Jamyang Könchok Zangpo ('jam dbyangs dkon mchog bzang po, 1398-1475) received the Six Doctrines of Niguma from Samding Rinpoche (bsam sdings rin po che). The latter might have been a successor of Khetsün Shönu Drub (mkhas btsun gzhon nu grub, d.1319), who originated the Nyangme Samding lineage.

A master by name of Namkha Palzang (nam mkha' dpal bzang, 1464-1529) taught the Six Doctrines of Niguma to many of his students.

Orgyen Dzongpa Chökyong Gyaltsen (o rgyan rdzong pa chos skyong rgyal mtshan, 1455-1520) received the Shangpa transmissions from dharma lord Tendzin (chos rje bstan 'dzin pa) who in all likelihood was Thangtong Gyalpo's son and dharma heir, Tendzin Nyima Zangpo (bstan 'dzin nyi ma bzang po).

Gorumpa Kunga Legpa (sgo rum pa kun dga' legs pa, 1477-1544) received the Six Doctrines of Niguma from Künpang Doringpa (kun spangs rdo ring pa) who may have been one of Taranatha's teachers.

Namdrol Zangpo (rnam grol bzang po, 1504-1573?) received the Shangpa transmissions from Jetsün Kunga Drölchog. He also received teachings from the Bara Kagyu tradition, an obscure subsect of the Drugpa Kagyu, established by Barawa Gyaltsen Palzang ('ba' ra ba rgyal mtshan dpal bzang, 1310-1391) who is known to have merged the esoteric teachings of the Drugpa Kagyu with those of the Shangpa Kagyu.

Taktsang Lobzang Rabten (stag tshang blo bzang rab brtan, 1676-1745) received the Shangpa transmissions from a Tulku Lobzang Tendzin (sprul sku blo bzang bstan 'dzin).

In the account of his former lives, appended to his autobiography, Jamgon Kongtrul informs us that Terdag Lingpa Gyurme Dorje (gter bdag gling pa 'gyur med rdo rje, 1646-1714) revived not only the Shangpa tradition, but also the Jonang and Bodong traditions, which had and have strong ties with the Shangpa lineage and continue to practice and propagate its teachings to the present day. Terdag Lingpa's younger brother, Lochen Dharmashri, famed as one of the greatest scholars of his time, wrote on various Shanga materials.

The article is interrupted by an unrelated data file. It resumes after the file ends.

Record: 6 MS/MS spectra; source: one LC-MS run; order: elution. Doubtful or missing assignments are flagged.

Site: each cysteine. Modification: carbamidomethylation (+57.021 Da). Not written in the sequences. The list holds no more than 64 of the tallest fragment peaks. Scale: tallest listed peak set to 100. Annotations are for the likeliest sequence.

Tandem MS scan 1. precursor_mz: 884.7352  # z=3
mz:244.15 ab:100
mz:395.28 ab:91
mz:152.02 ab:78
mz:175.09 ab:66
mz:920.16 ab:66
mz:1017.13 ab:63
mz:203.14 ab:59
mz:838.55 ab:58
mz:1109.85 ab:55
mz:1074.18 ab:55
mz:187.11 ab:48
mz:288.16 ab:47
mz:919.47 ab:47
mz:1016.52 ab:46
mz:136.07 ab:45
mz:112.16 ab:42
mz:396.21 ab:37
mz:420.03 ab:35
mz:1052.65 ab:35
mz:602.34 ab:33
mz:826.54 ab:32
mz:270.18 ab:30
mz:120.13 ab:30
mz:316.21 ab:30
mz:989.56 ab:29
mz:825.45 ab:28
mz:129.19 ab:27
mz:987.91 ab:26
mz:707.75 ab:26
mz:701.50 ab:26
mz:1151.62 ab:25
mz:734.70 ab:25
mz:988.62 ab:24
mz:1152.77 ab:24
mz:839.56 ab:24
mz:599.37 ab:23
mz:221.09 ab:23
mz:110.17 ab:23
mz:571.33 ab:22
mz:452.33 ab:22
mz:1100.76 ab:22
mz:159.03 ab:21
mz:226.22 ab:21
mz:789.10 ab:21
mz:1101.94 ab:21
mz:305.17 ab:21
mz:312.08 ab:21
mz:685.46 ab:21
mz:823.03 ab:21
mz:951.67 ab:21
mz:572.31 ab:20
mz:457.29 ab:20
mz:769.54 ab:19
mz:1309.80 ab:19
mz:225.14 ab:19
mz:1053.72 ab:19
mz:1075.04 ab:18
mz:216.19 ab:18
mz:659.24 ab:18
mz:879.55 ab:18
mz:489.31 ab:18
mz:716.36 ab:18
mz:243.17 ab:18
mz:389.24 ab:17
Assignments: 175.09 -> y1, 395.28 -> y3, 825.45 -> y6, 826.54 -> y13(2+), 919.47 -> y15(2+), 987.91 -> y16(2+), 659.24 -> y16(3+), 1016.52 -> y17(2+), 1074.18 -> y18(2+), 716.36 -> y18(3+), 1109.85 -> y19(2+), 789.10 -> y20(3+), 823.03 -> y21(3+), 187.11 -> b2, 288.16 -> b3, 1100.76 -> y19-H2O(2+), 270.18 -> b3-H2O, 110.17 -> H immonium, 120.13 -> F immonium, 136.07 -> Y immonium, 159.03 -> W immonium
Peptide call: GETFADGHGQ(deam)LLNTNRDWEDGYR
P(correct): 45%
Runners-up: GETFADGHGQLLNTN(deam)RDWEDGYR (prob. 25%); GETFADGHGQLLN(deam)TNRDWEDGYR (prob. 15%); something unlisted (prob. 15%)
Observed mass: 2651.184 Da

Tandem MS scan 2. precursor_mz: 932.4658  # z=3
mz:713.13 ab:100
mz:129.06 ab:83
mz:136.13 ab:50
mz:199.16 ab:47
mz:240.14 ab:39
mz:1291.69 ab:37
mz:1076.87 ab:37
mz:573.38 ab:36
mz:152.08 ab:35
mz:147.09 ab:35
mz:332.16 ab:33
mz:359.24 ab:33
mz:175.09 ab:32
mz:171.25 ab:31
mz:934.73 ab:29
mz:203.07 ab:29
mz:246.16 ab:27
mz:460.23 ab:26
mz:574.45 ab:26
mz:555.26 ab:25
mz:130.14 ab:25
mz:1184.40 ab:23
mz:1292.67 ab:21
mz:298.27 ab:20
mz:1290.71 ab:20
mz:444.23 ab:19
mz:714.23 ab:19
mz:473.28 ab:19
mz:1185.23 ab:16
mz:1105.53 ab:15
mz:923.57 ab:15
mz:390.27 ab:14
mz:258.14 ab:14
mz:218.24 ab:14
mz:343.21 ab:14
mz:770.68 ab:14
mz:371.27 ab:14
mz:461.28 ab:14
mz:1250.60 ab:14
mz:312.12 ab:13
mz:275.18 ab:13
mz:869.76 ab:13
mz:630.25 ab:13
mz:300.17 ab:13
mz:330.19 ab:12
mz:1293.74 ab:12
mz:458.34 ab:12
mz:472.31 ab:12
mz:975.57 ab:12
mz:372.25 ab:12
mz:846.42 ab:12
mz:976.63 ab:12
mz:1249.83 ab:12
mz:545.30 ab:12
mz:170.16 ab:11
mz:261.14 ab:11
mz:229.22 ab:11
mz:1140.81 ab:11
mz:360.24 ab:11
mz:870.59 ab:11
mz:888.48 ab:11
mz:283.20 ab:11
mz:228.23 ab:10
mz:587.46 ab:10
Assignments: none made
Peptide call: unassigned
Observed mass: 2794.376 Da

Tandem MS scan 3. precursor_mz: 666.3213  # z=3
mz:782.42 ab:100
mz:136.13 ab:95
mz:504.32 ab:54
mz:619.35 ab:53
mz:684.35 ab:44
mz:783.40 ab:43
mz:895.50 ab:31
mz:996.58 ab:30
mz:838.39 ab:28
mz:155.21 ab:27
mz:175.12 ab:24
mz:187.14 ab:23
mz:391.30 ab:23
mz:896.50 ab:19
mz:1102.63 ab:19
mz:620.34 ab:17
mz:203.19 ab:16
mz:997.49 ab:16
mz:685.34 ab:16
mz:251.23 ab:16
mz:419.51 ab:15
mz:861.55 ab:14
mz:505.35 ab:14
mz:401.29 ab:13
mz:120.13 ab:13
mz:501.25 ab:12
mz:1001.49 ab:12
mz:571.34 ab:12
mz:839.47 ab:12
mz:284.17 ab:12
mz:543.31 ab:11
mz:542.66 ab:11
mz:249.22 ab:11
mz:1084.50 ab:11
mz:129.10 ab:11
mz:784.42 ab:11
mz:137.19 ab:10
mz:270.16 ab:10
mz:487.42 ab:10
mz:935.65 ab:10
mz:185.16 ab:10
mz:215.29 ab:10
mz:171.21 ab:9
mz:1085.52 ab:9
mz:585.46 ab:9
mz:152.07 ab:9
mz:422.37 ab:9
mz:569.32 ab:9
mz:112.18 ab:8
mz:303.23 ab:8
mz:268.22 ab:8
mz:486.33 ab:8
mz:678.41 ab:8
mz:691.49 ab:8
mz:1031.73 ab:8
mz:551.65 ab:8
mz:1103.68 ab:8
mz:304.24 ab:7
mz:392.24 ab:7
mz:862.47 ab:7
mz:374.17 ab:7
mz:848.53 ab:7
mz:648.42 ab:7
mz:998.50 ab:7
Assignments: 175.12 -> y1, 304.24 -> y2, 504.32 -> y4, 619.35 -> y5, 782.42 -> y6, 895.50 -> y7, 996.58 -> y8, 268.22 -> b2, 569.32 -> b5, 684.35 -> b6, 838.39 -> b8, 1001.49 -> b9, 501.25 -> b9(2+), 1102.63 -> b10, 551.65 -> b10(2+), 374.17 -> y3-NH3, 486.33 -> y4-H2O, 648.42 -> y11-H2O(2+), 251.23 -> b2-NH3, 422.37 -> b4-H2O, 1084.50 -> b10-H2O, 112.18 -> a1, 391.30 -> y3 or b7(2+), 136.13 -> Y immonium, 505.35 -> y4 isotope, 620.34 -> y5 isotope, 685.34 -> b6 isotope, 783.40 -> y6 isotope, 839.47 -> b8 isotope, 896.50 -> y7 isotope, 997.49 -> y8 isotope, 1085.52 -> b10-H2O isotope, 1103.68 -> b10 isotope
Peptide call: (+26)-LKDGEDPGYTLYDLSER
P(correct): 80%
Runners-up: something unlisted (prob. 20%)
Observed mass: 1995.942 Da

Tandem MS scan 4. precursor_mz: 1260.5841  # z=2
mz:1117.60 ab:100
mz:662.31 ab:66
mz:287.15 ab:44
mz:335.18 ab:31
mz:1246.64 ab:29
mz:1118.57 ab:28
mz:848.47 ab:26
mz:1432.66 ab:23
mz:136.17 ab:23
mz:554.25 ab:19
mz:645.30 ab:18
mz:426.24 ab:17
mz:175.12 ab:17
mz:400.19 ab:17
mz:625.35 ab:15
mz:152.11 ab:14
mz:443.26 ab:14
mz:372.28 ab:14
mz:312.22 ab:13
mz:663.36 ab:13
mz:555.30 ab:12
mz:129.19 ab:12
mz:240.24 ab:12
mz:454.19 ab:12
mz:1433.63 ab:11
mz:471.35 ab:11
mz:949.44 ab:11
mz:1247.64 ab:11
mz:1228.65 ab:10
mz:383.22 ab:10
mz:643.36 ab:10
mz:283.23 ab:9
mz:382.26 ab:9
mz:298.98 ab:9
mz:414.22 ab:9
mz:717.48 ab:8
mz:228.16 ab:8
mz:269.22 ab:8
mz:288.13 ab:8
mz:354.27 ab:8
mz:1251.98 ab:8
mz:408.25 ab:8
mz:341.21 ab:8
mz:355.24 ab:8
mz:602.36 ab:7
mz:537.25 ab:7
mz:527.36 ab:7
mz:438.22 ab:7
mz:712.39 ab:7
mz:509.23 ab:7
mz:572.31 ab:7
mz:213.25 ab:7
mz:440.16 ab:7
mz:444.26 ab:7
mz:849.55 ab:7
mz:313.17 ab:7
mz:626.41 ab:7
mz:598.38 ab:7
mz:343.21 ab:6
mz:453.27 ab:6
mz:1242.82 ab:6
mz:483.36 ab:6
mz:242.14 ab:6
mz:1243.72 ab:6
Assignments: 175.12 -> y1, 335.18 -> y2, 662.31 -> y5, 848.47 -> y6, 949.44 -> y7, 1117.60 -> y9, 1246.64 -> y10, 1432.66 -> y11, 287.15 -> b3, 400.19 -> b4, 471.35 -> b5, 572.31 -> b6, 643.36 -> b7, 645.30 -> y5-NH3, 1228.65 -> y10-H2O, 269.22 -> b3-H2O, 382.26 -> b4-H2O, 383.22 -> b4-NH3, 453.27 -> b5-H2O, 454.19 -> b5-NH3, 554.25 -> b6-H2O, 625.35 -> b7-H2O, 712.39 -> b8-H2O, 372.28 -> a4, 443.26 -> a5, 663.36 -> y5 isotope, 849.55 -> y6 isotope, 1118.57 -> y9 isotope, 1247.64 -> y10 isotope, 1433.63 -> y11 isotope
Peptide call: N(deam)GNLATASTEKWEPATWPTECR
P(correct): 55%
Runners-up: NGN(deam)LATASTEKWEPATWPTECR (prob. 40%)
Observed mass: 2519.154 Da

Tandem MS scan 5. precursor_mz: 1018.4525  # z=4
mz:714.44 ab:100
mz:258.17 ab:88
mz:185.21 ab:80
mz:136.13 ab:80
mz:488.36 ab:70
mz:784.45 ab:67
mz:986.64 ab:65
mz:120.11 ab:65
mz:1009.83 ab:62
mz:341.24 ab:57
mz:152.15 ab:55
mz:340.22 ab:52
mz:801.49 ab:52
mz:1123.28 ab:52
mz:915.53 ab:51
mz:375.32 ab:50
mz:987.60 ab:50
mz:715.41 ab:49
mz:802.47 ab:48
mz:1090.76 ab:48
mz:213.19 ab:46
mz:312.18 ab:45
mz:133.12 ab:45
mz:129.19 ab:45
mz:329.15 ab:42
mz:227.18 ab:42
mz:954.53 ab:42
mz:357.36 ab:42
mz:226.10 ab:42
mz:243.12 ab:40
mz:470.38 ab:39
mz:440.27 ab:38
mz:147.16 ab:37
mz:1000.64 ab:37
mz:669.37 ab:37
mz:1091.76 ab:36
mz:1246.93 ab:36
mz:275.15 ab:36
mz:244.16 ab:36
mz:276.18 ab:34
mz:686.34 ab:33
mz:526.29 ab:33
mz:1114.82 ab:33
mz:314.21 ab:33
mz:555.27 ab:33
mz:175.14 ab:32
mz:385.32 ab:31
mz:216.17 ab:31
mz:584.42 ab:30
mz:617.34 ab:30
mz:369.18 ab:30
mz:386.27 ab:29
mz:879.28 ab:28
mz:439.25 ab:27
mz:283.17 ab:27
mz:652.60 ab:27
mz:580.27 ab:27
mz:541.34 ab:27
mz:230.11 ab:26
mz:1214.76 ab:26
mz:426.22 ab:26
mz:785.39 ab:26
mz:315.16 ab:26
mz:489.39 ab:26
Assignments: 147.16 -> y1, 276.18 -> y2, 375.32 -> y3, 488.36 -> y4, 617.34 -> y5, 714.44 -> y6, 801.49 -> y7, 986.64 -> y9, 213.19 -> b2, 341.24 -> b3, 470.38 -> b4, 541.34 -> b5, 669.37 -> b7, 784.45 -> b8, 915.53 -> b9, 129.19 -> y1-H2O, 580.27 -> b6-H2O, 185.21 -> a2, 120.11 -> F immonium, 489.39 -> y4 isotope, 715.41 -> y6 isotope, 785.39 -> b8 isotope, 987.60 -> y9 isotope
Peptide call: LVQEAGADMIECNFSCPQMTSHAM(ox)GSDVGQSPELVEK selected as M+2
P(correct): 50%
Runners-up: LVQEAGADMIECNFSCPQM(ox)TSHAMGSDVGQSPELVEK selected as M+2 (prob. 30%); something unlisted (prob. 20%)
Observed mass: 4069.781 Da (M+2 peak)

Also, the monumental "History of the Jonangpa School" (dpal ldan jo nang pa'i chos 'byung rgyal ba'i chos tshul gsal byed zla ba'i sgron me), with its even more extensive supplement, both by Jonang Khenpo Ngawang Lodro Drakpa (mkan po blo gros grags pa, 1920-1975) of Dzamthang, is full of instances of ongoing transmission of the Shangpa teachings among the present-day living Jonang tradition in Amdo and Golog in eastern Tibet.

It goes on and on, but it is next to impossible to determine nowadays which of the various lineages of Shangpa transmission these masters belonged to.

Clear proof of how the Shangpa teachings spread beyond, to lands bordering on Tibet, in this case to Dolpo, Mugum and Mustang in present-day northwestern Nepal, is found in the biographies of at least six masters from that region, namely: the above mentioned Namdrol Zangpo (rnam grol bzang po, 1504-1573?) and his student and biographer Lama Sönam Lodrö ( bsod nams blo gros, 1516-1581), as well as the Lamas Chökyab Palzang (chos skyabs dpal bzang, 1536-1625), Palden Lodrö (dpal ldan blo gros, 1527-1596), Ngawang Namgyal (ngag dbang rnam rgyal, b. 1628) and Sönam Wangchug (bsod nams dbang phyug, 1661-1731). In all their biographies we find clear mention not only of how and from whom they requested and received the Shangpa transmissions but also of their experiences and realizations while practicing these teachings in solitary retreats.

In Sönam Lodrö's biography we read of a number of his experiences when he practiced each of the Six Doctrines of Niguma and how he was especially impressed with the results of his practice of dream-yoga, like so many other Shangpa masters both before and after him. He eventually summed it up by way of thinking to himself "These Doctrines of Niguma are superior to all others and my lama who taught them to me is the Buddha Vajradhara in person!"